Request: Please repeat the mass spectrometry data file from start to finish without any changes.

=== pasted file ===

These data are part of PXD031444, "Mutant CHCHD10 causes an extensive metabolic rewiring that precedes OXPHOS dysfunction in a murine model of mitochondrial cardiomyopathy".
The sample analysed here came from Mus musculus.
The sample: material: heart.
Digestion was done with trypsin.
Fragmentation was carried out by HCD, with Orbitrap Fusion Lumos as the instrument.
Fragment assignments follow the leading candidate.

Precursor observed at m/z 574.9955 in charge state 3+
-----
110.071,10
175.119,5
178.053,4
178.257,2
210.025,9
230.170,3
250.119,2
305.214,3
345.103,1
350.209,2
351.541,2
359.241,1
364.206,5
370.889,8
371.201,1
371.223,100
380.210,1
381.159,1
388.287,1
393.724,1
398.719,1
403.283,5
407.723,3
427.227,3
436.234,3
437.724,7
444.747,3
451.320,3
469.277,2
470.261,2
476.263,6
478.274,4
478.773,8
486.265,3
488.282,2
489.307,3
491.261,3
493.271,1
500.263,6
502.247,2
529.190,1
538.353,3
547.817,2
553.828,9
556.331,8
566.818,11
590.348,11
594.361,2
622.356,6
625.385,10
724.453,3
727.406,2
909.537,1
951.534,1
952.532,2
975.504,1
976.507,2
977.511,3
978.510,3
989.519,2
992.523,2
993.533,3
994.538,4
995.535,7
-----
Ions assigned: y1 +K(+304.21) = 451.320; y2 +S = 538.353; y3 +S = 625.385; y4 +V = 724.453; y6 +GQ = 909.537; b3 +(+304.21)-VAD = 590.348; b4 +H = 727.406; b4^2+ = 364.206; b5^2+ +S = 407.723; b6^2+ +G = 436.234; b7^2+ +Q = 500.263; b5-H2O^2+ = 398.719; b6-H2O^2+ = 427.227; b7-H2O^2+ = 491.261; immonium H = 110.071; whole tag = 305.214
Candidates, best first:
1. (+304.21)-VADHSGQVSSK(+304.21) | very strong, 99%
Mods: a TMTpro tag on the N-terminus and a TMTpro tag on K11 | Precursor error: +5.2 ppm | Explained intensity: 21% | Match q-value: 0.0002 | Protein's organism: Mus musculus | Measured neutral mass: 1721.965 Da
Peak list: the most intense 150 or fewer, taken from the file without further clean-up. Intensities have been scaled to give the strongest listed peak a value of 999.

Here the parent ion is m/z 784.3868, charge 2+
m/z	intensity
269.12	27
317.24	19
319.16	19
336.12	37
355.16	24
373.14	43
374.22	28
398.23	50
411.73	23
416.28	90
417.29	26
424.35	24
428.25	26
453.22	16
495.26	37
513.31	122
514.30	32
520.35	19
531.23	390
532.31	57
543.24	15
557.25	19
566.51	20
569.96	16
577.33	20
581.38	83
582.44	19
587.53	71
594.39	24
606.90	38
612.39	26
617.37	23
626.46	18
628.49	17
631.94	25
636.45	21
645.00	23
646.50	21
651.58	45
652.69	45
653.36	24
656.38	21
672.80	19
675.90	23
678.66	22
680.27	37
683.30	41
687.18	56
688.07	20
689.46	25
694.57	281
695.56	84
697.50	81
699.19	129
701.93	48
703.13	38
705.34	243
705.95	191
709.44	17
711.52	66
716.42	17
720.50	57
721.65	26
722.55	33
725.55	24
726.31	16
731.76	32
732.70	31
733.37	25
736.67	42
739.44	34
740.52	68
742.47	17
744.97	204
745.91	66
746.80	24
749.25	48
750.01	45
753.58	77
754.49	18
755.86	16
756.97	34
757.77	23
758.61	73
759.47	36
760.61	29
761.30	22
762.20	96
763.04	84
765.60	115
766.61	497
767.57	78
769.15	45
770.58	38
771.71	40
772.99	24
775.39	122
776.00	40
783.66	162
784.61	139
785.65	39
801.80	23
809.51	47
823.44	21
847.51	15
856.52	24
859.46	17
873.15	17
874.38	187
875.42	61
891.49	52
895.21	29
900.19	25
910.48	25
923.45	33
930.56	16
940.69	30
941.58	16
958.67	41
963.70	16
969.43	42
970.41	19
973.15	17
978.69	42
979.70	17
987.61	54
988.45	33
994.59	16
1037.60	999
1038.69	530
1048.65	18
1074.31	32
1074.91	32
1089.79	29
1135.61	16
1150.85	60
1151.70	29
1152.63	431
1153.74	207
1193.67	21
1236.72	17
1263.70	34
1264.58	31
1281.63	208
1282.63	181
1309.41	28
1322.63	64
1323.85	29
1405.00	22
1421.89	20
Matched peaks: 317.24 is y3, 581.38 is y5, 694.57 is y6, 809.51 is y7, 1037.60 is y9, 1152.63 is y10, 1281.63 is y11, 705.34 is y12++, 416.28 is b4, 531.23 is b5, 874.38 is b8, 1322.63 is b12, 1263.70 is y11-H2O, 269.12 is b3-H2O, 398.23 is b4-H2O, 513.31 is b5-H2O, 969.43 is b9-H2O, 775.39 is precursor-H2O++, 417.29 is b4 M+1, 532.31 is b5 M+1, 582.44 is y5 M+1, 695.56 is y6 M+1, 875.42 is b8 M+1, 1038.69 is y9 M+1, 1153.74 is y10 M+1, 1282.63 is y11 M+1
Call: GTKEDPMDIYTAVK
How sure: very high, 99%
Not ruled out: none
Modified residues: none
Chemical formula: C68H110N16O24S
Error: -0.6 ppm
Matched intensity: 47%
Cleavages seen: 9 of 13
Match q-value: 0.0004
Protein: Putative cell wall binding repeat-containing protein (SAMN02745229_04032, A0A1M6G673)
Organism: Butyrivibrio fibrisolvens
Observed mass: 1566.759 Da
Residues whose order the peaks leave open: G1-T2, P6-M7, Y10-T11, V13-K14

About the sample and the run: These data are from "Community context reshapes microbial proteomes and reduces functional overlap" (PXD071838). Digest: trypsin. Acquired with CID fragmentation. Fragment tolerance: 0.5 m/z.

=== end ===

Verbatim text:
These data are part of PXD031444, "Mutant CHCHD10 causes an extensive metabolic rewiring that precedes OXPHOS dysfunction in a murine model of mitochondrial cardiomyopathy".
The sample analysed here came from Mus musculus.
The sample: material: heart.
Digestion was done with trypsin.
Fragmentation was carried out by HCD, with Orbitrap Fusion Lumos as the instrument.
Fragment assignments follow the leading candidate.

Precursor observed at m/z 574.9955 in charge state 3+
-----
110.071,10
175.119,5
178.053,4
178.257,2
210.025,9
230.170,3
250.119,2
305.214,3
345.103,1
350.209,2
351.541,2
359.241,1
364.206,5
370.889,8
371.201,1
371.223,100
380.210,1
381.159,1
388.287,1
393.724,1
398.719,1
403.283,5
407.723,3
427.227,3
436.234,3
437.724,7
444.747,3
451.320,3
469.277,2
470.261,2
476.263,6
478.274,4
478.773,8
486.265,3
488.282,2
489.307,3
491.261,3
493.271,1
500.263,6
502.247,2
529.190,1
538.353,3
547.817,2
553.828,9
556.331,8
566.818,11
590.348,11
594.361,2
622.356,6
625.385,10
724.453,3
727.406,2
909.537,1
951.534,1
952.532,2
975.504,1
976.507,2
977.511,3
978.510,3
989.519,2
992.523,2
993.533,3
994.538,4
995.535,7
-----
Ions assigned: y1 +K(+304.21) = 451.320; y2 +S = 538.353; y3 +S = 625.385; y4 +V = 724.453; y6 +GQ = 909.537; b3 +(+304.21)-VAD = 590.348; b4 +H = 727.406; b4^2+ = 364.206; b5^2+ +S = 407.723; b6^2+ +G = 436.234; b7^2+ +Q = 500.263; b5-H2O^2+ = 398.719; b6-H2O^2+ = 427.227; b7-H2O^2+ = 491.261; immonium H = 110.071; whole tag = 305.214
Candidates, best first:
1. (+304.21)-VADHSGQVSSK(+304.21) | very strong, 99%
Mods: a TMTpro tag on the N-terminus and a TMTpro tag on K11 | Precursor error: +5.2 ppm | Explained intensity: 21% | Match q-value: 0.0002 | Protein's organism: Mus musculus | Measured neutral mass: 1721.965 Da
Peak list: the most intense 150 or fewer, taken from the file without further clean-up. Intensities have been scaled to give the strongest listed peak a value of 999.

Here the parent ion is m/z 784.3868, charge 2+
m/z	intensity
269.12	27
317.24	19
319.16	19
336.12	37
355.16	24
373.14	43
374.22	28
398.23	50
411.73	23
416.28	90
417.29	26
424.35	24
428.25	26
453.22	16
495.26	37
513.31	122
514.30	32
520.35	19
531.23	390
532.31	57
543.24	15
557.25	19
566.51	20
569.96	16
577.33	20
581.38	83
582.44	19
587.53	71
594.39	24
606.90	38
612.39	26
617.37	23
626.46	18
628.49	17
631.94	25
636.45	21
645.00	23
646.50	21
651.58	45
652.69	45
653.36	24
656.38	21
672.80	19
675.90	23
678.66	22
680.27	37
683.30	41
687.18	56
688.07	20
689.46	25
694.57	281
695.56	84
697.50	81
699.19	129
701.93	48
703.13	38
705.34	243
705.95	191
709.44	17
711.52	66
716.42	17
720.50	57
721.65	26
722.55	33
725.55	24
726.31	16
731.76	32
732.70	31
733.37	25
736.67	42
739.44	34
740.52	68
742.47	17
744.97	204
745.91	66
746.80	24
749.25	48
750.01	45
753.58	77
754.49	18
755.86	16
756.97	34
757.77	23
758.61	73
759.47	36
760.61	29
761.30	22
762.20	96
763.04	84
765.60	115
766.61	497
767.57	78
769.15	45
770.58	38
771.71	40
772.99	24
775.39	122
776.00	40
783.66	162
784.61	139
785.65	39
801.80	23
809.51	47
823.44	21
847.51	15
856.52	24
859.46	17
873.15	17
874.38	187
875.42	61
891.49	52
895.21	29
900.19	25
910.48	25
923.45	33
930.56	16
940.69	30
941.58	16
958.67	41
963.70	16
969.43	42
970.41	19
973.15	17
978.69	42
979.70	17
987.61	54
988.45	33
994.59	16
1037.60	999
1038.69	530
1048.65	18
1074.31	32
1074.91	32
1089.79	29
1135.61	16
1150.85	60
1151.70	29
1152.63	431
1153.74	207
1193.67	21
1236.72	17
1263.70	34
1264.58	31
1281.63	208
1282.63	181
1309.41	28
1322.63	64
1323.85	29
1405.00	22
1421.89	20
Matched peaks: 317.24 is y3, 581.38 is y5, 694.57 is y6, 809.51 is y7, 1037.60 is y9, 1152.63 is y10, 1281.63 is y11, 705.34 is y12++, 416.28 is b4, 531.23 is b5, 874.38 is b8, 1322.63 is b12, 1263.70 is y11-H2O, 269.12 is b3-H2O, 398.23 is b4-H2O, 513.31 is b5-H2O, 969.43 is b9-H2O, 775.39 is precursor-H2O++, 417.29 is b4 M+1, 532.31 is b5 M+1, 582.44 is y5 M+1, 695.56 is y6 M+1, 875.42 is b8 M+1, 1038.69 is y9 M+1, 1153.74 is y10 M+1, 1282.63 is y11 M+1
Call: GTKEDPMDIYTAVK
How sure: very high, 99%
Not ruled out: none
Modified residues: none
Chemical formula: C68H110N16O24S
Error: -0.6 ppm
Matched intensity: 47%
Cleavages seen: 9 of 13
Match q-value: 0.0004
Protein: Putative cell wall binding repeat-containing protein (SAMN02745229_04032, A0A1M6G673)
Organism: Butyrivibrio fibrisolvens
Observed mass: 1566.759 Da
Residues whose order the peaks leave open: G1-T2, P6-M7, Y10-T11, V13-K14

About the sample and the run: These data are from "Community context reshapes microbial proteomes and reduces functional overlap" (PXD071838). Digest: trypsin. Acquired with CID fragmentation. Fragment tolerance: 0.5 m/z.